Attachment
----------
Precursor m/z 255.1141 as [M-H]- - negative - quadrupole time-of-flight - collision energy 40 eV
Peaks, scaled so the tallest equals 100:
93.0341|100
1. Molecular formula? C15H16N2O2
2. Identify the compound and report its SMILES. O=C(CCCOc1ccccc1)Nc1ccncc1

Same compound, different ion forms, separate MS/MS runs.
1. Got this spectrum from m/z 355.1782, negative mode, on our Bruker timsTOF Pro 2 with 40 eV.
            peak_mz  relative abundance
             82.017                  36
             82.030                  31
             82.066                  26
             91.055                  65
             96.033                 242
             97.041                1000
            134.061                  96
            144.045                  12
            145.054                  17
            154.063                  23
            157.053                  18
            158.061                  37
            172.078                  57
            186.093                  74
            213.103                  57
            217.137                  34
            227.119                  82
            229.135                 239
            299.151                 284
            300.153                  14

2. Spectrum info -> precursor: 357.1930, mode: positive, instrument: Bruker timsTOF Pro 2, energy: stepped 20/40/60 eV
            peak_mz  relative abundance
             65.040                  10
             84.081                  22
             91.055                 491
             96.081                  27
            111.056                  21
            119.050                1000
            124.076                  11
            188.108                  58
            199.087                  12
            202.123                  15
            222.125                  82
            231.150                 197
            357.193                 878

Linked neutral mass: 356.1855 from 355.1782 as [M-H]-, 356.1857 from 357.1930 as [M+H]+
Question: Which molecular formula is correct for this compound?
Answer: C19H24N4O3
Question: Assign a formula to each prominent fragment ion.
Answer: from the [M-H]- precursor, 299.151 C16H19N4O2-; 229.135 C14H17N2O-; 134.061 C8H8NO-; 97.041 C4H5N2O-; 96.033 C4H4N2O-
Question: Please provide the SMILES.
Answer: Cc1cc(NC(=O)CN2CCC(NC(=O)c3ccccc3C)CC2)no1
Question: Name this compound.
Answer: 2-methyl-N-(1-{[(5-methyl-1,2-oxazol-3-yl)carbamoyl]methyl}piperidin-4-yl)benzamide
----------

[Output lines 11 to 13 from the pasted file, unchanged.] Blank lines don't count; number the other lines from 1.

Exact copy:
             82.066                  26
             91.055                  65
             96.033                 242